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In the other basic principal-agent model — the "moral hazard” model[1] — the agent takes his decision e be for e he knows the value of the random variable θ, and the principal can observe neither the agent's decision e, nor the value of the random variable θ, but only the outcome of the agent's activity x. In this case the principal cannot force the agent to choose the decision e which would be the best from the principal's point of view. Consequently, the principal will enforce a contract rewarding the agent according to the outcome x. This results in a situation (as in the adverse selection model] where a competitive equilibrium either does not exist or is Pareto inefficient

Let us describe this model in greater detail for the case of one agent (and one principal, i.e. as assumed throughout this chapter).

Let us assume again that the principal is risk neutral and competitive (i.e. he is satisfied with zero expected profit as he does not want to lose a customer]. Contrary to the model in the previous section the expected loss is endogenous to the model (i.e. it is affected by the decision of the agent).

We assume that the agent (let's say an insured party) can — but does not have to — spend c money units to reduce the risk of loss. We also assume that the agent (unlike the principal] has information that:

• if he spends nothing (i.e. if c = 0), the probability of loss is π0 Î (0,1),

• if he spends c = c1, the probability of loss is π1 Î (0,π0),

As in the previous section we will denote the insurance premium by p, the level of cover provided by the insurance company by q (where, of course, q < L) and the initial level of income by y. The expected income of a prudent agent who has bought cover and spent cx to reduce the risk is:

If insurance companies have the same information as the insured (i.e. if they can check whether the customer has really spent money to reduce the risk of loss), a competitive market will lead to the Pareto optimal contract with full cover (q = L) and with a premium of p0 = L • π0 for imprudent customers and p1 = L•π1 for prudent customers. The expected profit of the insurance company will be zero.

If the insurance company is unin formed and credulous, it will offer the contract (L • π1, L). For the customer it is optimal to accept this contract and to spend no money on reducing the risk, i.e. c = 0. The expected profit of the insurance company is negative in this case — the insurance company creates losses due to its naivety.

As unin formed but suspicious insurance company will proceed similarly as in the adverse selection model — it will offer an insurance contract with partial coverage. Less risk-averse customers will not spend money to reduce the risk and will accept a contract with full cover and a higher premium, whereas customers with high risk aversion will pay such costs and will accept a contract with partial cover. The expected profit of the insurance company is zero (as in the case of fully in formed insurance companies).

By contrast, the insured is worse off than in the case of fully in formed insurance companies — he has either lower cover with the same expected income, or lower expected income with full cover. As in the adverse selection model, therefore, this equilibrium is not Pareto optimal.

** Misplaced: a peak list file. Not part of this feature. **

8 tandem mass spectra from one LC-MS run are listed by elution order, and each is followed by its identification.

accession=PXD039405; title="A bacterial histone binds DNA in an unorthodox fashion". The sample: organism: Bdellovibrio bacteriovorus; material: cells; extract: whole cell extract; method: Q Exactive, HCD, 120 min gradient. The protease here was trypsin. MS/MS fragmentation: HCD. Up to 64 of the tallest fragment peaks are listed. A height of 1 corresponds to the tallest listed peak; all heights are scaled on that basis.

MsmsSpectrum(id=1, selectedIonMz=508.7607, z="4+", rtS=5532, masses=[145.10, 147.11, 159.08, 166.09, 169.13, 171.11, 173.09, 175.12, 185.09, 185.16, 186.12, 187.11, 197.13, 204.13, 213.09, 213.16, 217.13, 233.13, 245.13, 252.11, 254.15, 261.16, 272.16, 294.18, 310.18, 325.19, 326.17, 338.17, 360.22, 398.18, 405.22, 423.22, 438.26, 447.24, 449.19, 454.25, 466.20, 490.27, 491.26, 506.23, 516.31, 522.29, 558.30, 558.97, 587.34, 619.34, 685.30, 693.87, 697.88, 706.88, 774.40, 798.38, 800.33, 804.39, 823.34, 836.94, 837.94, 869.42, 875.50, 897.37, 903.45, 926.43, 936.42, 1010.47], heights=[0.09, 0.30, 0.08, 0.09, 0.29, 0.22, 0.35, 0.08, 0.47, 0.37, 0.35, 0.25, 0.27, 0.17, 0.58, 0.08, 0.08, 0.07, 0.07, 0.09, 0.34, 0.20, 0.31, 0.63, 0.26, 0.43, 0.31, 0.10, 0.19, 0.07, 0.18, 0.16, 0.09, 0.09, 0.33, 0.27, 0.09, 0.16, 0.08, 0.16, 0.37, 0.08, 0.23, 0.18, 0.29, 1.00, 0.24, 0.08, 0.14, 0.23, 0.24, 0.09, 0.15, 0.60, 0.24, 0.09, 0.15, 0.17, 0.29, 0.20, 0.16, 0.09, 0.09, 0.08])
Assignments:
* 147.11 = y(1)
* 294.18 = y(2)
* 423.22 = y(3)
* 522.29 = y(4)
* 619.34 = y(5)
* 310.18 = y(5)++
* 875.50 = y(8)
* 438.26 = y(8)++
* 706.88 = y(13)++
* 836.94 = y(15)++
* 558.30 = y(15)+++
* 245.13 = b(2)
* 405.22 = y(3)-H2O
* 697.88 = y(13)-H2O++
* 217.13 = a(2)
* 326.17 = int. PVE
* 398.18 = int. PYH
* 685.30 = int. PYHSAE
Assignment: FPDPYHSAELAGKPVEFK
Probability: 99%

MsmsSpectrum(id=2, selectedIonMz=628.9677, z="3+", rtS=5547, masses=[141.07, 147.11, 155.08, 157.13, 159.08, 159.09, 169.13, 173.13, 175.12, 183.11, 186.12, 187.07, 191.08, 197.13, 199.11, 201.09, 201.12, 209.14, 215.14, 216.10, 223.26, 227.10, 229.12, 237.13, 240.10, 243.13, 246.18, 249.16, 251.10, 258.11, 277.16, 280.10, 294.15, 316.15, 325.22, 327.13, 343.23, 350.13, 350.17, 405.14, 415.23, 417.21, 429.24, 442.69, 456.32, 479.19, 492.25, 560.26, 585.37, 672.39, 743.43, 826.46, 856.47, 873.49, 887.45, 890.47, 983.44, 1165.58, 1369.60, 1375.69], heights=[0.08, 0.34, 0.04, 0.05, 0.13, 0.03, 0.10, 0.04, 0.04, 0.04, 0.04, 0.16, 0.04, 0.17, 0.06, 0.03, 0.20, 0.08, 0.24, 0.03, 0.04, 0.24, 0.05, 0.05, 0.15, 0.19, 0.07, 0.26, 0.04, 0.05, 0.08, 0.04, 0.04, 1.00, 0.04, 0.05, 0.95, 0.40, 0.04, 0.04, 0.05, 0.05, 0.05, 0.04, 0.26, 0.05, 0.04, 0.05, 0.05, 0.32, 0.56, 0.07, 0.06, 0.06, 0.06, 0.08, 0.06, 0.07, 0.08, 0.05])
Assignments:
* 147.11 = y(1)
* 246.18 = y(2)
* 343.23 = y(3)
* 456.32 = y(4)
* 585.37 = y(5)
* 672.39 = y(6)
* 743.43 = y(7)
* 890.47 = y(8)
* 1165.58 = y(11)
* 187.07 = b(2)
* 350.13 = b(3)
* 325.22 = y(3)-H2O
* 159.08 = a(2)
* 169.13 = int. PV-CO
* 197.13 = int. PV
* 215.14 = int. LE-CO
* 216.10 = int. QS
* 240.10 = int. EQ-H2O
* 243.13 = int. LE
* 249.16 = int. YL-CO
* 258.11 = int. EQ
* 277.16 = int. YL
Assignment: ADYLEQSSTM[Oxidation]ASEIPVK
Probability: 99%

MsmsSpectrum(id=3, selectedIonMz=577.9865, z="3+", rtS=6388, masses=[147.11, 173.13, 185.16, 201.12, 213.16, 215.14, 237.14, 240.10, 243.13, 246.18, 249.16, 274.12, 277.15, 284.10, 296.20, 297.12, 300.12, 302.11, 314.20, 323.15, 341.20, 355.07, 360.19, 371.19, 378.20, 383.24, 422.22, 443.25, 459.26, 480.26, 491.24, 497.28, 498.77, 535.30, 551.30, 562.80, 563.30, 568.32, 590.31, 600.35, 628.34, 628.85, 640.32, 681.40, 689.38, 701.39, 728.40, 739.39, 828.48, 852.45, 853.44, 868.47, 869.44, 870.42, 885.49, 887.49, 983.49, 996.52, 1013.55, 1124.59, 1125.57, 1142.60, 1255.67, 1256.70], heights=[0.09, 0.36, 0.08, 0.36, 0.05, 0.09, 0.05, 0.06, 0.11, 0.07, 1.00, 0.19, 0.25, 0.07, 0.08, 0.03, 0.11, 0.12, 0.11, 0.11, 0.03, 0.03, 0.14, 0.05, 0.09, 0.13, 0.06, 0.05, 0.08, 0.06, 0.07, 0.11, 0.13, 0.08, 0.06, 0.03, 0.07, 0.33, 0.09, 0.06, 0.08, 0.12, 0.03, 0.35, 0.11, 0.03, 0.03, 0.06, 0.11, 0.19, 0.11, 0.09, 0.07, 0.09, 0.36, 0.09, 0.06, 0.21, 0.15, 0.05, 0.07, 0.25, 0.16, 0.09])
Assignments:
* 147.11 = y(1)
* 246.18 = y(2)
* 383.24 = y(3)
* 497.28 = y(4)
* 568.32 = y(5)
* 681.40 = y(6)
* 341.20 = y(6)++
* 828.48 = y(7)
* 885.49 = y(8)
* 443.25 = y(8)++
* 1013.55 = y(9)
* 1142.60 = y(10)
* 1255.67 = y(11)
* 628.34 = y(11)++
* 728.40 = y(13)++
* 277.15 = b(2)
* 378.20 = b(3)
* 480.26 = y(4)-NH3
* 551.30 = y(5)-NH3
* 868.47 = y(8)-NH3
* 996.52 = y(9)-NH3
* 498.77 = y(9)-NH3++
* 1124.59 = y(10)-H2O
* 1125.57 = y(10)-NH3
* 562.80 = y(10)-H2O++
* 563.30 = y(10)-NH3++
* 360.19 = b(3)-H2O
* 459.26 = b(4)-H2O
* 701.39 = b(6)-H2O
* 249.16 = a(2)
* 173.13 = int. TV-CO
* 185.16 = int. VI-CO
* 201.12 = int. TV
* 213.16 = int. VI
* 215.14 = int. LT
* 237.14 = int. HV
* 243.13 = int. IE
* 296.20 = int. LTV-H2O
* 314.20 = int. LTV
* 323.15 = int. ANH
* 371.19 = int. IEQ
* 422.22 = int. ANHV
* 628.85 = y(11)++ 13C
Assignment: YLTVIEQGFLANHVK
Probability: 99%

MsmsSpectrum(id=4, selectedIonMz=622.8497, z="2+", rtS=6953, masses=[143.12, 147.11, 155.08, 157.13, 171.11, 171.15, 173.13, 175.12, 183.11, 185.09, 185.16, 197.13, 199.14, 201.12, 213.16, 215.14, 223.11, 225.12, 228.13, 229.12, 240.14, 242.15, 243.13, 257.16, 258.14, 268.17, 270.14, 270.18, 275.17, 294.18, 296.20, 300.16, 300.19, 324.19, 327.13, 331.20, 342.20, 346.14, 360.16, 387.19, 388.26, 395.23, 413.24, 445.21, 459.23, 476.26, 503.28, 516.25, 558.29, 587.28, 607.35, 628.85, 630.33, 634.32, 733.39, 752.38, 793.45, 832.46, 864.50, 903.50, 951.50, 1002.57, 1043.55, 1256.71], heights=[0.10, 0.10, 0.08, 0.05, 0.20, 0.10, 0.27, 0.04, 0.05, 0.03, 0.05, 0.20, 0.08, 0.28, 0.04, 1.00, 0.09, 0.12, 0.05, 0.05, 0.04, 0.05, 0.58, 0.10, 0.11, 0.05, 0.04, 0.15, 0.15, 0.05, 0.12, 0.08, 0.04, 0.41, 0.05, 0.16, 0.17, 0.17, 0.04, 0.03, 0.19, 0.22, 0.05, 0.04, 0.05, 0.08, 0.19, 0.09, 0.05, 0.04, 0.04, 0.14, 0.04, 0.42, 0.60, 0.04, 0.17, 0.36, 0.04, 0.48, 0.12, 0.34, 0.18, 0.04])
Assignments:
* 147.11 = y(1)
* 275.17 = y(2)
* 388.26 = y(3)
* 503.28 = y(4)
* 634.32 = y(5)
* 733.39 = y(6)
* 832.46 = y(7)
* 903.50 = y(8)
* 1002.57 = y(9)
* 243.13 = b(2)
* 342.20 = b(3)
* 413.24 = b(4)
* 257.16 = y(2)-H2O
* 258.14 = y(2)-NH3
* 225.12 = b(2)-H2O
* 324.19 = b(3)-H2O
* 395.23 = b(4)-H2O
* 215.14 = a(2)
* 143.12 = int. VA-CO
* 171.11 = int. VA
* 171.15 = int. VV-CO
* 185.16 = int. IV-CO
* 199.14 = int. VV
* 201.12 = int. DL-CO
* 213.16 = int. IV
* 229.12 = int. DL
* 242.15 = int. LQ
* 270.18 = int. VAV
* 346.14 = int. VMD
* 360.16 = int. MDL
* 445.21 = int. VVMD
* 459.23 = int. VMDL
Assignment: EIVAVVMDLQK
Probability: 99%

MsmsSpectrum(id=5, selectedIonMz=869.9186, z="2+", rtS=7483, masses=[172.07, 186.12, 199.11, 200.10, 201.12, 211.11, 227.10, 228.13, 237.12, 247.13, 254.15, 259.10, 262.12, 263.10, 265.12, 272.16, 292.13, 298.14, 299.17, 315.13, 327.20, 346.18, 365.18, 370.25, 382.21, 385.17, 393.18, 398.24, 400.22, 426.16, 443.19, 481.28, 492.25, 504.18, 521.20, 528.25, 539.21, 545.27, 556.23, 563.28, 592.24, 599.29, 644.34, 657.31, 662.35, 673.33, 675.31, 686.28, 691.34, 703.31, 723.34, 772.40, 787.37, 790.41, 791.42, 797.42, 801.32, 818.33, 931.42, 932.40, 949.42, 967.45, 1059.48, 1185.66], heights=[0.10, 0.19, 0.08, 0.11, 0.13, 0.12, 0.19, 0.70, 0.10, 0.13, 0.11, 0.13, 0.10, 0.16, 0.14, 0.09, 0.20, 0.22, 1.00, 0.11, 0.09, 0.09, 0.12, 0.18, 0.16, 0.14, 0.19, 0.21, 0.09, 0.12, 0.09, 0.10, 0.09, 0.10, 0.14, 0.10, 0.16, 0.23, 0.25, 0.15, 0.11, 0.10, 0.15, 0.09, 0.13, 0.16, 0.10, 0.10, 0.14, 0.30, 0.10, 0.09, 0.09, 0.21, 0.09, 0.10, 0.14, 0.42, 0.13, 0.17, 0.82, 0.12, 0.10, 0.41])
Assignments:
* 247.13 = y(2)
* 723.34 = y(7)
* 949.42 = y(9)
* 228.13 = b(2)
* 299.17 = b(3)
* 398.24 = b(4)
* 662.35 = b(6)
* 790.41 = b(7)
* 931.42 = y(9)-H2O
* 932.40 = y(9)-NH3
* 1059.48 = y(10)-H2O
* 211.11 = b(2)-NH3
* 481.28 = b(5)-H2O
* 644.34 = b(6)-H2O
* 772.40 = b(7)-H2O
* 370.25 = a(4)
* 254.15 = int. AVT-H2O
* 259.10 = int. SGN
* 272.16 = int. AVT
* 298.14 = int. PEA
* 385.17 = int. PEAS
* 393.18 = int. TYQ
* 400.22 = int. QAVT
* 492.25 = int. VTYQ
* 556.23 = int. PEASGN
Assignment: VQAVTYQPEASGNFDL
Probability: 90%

This model represents a kind of market failure. The state can try to rectify this failure by means of tax policy. For example, in the health insurance area it can impose higher taxes on cigarettes to stimulate spending on reducing the risk (spending on nicotine addiction therapy), or in the property insurance area it can reduce indirect taxes on alarms or locks. This can lead to an improvement in Pareto efficiency. The problem, however, is that the government needs a lot of information about the preferences and the sets of feasible solutions for the decision-making problems of economic agents in order to set the optimal tax policy. But if the principal does not have this information, the state will not have it either.

A common problem of the moral hazard and adverse selection models, then, is that it is impossible to achieve an Pareto-efficient equilibrium and even impossible to achieve a contract that is beneficial for both sides. Hence, even if a market equilibrium exists, it is not Pareto optimal.

The assumed decision-making criterion of economic agents — namely maximization of the utility of expected income — is of course crucial to these conclusions. We will show that the generalization of agents' decision-making criterion to maximization of the probability of survival, together with the survival of the agent [conditional on the survival of the principal], can under some conditions guarantee the existence of a market equilibrium even in cases where such equilibrium does not exist if we use the criterion of maximization of the utility of expected income.

We will go on to show that the generalization of the profit-maximization criterion to maximization of the probability of survival for agents enables us to usefully model some situations characterized by two criteria per decisionmaking problem and imperfect information of one of the economic agents, with the interests of the principal and the agent being at least partially jointly satisfied.

  • [1] See Mirrlees, J. A.: The Theory of Moral Hazard and Unobservable Behaviour. Part I. Mimeo. Oxford: Nuffield College, Oxford University, 1975, or Holmstrom, B.: Moral Hazard and Observability. Bell Journal of Economics 10, 1(1979): 74–91.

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